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Thailand’s sugar policy : a recent challenge

The abolition of the European sugar quota regime in 2017 did not have the expected results. The prospect of increasing European production to develop exports quickly turned into a drop in sugar prices and tensions in the governance of the sector, particularly in France. Heavy industry par excellence considering the transformation process, where the perishability and the heavy nature of the raw material explain the strong dependence between the links of the production and the first transformation, this sector also does not have important margins of maneuver to build a strategy of upmarket and “decommoditization”.

In these conditions, the exposure to the volatility of international markets, where the surpluses of the main producers are mainly exchanged, can undermine the entire sector because of a lack of strong public policy. In order to envisage a new regulatory framework for European sugar production, we propose a series of articles to study the different sugar policies of the main sugar producers. We will focus on Brazil, India, Thailand, China, the United States and Russia, which together with the European Union account for nearly two-thirds of world production (see Figure below). ). This panorama will allow us to conclude this series by constructing different scenarios of evolution of the European sugar policy.


With around 10 million tonnes, Thailand was the 4th largest producer of sugar in 2016, accounting for 5.8% of world production. This production comes from sugar cane, whose production is fairly evenly distributed between the provinces of North and East of Thailand (Figure 1). The sector has more than 300,000 producers, grouped into 33 associations of planters who deliver 55 processing plants1. Commercial relations between planters and factories are highly regulated: the sharing of value is administered by the State.

Figure 1: Distribution of sugar cane production in Thailand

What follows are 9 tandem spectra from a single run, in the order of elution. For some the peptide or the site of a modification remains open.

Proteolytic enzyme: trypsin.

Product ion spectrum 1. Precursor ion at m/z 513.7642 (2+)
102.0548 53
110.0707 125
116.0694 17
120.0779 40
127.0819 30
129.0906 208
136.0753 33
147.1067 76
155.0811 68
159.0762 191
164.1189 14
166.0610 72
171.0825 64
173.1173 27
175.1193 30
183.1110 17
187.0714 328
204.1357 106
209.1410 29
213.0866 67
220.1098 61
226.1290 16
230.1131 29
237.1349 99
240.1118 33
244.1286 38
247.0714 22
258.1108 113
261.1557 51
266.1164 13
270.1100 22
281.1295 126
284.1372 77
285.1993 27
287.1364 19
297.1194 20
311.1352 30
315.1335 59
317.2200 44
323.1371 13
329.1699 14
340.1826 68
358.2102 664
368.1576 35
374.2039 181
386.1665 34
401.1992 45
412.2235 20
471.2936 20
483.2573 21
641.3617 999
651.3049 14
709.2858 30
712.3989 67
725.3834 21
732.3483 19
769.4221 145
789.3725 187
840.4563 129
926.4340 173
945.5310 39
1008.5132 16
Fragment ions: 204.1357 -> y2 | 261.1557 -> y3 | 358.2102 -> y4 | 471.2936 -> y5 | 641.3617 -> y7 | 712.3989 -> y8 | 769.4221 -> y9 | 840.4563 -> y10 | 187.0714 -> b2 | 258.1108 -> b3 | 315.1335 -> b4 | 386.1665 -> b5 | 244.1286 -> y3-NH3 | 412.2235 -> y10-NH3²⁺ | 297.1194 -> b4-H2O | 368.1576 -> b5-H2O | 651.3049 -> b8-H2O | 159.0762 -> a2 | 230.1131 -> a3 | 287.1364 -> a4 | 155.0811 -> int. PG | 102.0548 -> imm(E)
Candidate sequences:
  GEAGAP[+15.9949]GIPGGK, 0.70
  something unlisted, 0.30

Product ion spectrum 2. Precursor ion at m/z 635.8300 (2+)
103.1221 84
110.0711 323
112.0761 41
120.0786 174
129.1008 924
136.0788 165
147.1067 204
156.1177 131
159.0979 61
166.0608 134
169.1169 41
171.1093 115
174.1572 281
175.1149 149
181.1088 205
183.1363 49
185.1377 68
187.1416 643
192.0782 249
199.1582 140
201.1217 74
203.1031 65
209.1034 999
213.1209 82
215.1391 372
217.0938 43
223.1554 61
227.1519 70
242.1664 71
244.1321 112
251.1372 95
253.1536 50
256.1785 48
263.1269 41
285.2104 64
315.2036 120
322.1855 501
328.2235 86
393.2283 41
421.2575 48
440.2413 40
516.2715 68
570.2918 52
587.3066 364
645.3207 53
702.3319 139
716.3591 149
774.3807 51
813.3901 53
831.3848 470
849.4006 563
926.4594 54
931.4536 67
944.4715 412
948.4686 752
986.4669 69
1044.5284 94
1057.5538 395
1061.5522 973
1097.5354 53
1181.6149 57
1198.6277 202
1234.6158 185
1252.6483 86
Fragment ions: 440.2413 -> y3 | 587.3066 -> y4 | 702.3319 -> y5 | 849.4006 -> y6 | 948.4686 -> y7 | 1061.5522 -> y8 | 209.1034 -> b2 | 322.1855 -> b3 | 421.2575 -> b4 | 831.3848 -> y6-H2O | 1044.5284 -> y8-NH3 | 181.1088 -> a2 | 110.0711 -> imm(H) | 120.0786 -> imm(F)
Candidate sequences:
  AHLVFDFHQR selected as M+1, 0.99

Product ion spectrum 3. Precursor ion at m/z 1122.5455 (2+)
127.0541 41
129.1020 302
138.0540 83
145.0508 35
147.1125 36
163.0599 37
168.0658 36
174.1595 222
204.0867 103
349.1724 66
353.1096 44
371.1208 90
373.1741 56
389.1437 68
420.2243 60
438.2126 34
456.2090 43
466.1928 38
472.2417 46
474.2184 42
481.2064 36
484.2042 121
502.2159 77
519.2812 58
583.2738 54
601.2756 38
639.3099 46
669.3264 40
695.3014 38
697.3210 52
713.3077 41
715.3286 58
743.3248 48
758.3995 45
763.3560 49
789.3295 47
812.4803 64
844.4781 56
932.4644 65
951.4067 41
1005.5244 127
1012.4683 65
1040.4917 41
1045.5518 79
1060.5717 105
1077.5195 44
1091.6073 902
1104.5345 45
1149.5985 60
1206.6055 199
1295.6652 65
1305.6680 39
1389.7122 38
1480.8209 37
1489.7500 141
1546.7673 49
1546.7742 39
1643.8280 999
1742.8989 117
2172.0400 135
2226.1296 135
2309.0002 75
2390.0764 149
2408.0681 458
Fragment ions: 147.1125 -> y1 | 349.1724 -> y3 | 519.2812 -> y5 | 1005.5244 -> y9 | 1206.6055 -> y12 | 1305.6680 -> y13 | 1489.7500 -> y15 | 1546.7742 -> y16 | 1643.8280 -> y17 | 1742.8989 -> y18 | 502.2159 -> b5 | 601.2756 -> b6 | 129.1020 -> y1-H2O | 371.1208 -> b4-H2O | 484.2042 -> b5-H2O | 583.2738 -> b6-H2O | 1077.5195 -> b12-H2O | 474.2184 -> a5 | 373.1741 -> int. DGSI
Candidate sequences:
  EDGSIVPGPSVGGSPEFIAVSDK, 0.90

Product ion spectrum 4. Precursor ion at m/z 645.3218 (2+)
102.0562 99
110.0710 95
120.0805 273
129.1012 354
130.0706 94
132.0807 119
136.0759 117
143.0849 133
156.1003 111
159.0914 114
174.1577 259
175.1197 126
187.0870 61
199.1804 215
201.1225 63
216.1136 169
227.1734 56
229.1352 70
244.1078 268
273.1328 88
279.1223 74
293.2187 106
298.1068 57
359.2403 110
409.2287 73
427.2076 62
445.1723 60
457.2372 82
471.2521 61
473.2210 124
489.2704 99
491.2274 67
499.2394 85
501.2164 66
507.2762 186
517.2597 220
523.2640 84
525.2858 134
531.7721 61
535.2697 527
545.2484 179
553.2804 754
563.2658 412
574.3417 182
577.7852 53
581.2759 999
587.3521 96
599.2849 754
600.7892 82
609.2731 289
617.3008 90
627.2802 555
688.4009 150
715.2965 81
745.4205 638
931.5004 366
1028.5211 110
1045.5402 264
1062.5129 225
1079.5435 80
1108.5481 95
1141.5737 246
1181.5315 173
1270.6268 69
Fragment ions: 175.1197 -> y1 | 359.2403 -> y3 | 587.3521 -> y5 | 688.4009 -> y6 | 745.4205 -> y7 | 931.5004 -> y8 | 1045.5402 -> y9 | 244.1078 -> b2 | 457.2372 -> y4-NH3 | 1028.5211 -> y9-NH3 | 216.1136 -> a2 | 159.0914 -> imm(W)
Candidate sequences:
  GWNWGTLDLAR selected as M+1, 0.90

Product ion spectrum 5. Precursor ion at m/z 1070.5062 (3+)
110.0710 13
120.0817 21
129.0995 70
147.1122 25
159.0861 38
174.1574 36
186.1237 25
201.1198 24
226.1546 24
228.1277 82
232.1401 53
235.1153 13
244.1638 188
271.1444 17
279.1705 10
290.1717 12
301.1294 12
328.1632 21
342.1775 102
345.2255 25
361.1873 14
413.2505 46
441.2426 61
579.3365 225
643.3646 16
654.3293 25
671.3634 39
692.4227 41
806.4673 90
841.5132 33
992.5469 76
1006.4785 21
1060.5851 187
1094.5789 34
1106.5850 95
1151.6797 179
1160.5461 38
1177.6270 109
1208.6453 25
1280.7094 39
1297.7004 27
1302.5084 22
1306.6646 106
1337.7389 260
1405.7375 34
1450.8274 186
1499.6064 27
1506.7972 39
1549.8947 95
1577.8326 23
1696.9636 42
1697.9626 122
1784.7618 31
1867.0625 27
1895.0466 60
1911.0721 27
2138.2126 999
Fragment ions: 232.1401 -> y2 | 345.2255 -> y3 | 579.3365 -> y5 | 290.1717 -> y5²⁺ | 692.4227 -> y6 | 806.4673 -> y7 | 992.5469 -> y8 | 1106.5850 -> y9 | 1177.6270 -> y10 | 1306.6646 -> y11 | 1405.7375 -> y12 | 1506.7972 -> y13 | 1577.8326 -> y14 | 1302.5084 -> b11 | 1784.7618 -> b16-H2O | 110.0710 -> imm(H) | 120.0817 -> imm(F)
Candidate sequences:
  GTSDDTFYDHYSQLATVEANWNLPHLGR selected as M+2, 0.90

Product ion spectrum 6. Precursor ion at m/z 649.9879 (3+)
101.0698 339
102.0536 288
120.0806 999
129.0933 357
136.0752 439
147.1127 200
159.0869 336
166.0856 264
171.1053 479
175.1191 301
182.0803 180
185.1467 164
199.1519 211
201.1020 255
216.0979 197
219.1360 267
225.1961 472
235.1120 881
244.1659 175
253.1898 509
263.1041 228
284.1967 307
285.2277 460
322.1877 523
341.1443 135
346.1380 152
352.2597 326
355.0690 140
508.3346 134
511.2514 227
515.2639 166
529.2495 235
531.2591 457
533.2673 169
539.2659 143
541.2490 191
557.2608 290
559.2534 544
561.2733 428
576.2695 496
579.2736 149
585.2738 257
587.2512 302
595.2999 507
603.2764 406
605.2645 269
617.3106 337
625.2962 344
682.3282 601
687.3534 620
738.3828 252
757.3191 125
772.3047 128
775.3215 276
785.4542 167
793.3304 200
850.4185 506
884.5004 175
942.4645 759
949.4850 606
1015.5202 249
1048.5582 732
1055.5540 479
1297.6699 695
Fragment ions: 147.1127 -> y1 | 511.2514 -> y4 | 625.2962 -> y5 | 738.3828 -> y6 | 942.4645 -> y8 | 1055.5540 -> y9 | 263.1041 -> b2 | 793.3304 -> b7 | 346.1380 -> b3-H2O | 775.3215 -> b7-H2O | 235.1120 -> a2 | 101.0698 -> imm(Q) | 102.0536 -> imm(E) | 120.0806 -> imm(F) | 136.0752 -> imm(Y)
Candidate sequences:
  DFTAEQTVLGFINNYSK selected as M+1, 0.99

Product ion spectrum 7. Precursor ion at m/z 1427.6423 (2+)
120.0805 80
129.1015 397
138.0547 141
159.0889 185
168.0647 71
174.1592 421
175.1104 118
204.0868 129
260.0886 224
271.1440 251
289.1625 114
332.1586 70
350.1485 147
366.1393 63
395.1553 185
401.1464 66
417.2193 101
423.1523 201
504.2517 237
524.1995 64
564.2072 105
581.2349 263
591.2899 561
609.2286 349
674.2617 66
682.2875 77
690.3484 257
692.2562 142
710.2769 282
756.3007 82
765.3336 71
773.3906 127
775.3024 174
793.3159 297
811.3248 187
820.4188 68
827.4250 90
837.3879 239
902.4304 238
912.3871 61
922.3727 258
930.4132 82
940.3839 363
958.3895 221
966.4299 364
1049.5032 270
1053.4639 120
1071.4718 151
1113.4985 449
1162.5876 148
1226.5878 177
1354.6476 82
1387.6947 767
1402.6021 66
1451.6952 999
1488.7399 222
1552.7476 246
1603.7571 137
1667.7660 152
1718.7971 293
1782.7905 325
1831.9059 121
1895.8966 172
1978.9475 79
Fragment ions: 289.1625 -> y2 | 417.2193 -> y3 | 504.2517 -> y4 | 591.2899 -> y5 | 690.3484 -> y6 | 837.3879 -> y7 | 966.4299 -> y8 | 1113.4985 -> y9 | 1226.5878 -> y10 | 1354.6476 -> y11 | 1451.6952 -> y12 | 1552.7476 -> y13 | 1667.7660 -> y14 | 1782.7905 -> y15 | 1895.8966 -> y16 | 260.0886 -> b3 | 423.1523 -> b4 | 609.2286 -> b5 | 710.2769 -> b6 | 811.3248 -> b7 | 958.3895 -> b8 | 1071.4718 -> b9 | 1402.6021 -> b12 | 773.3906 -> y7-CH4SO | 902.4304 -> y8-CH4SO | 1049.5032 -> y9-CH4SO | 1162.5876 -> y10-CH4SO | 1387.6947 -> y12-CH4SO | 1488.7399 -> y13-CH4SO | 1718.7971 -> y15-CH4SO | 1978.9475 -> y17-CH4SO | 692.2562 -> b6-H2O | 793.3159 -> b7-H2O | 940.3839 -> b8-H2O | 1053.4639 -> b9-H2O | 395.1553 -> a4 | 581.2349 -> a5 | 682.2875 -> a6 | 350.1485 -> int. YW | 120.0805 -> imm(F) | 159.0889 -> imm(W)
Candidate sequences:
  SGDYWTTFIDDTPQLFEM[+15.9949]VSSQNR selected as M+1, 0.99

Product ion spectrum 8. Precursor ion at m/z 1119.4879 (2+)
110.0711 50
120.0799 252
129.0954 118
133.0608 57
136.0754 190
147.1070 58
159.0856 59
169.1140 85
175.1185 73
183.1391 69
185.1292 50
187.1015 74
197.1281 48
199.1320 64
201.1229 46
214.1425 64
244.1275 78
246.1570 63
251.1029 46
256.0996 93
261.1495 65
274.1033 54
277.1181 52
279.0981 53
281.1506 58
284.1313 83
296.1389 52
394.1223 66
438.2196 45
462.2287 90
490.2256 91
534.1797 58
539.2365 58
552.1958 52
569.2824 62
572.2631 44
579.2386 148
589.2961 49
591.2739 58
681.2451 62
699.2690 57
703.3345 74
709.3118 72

The Thai sugar sector developed gradually from the 1980s. From marginal production in the early 1960s (less than 150,000 tonnes of sugar per year), it grew to an average of 10 millions of tonnes at the beginning of the 2010s. This transition is due in particular to a voluntarist policy that has allowed it to flourish.

In 1984, the Cane and Sugar Act came into force following a crisis of overproduction that affected domestic sugar prices. This legislation introduced a minimum internal price, a triple-quota system that is quite similar to the European regime of the time and a control of the distribution of value between planters and sugar factories2.

The quota sugar A is sold on the national market at the price fixed by the government, it represents 2.6 million tons. B quotas, which cover 800,000 tonnes of raw sugar for export, are regulated by the Thailand Cane and Sugar Corporation (TCSC). Finally, if these two tranches are exceeded, the processors export the surpluses without quantity constraints. The cane price for producers is based on the valuation of sugar factories: after taking into account processing costs, the value is divided between producers (70%) and sugar factories (30%)3. Figure 2 shows the domestic minimum price, the main Thai export quotation, and the international benchmark.

Figure 2: Sugar prices in Thailand, out of the territory and on the international market

In addition to value sharing, payment on delivery of the cane is also taxed. In case of overpayment compared to the actual valuation established at the end of the campaign, it is the State that reimburses the processors. Associations and federations of producer associations act as intermediaries between producers and processors.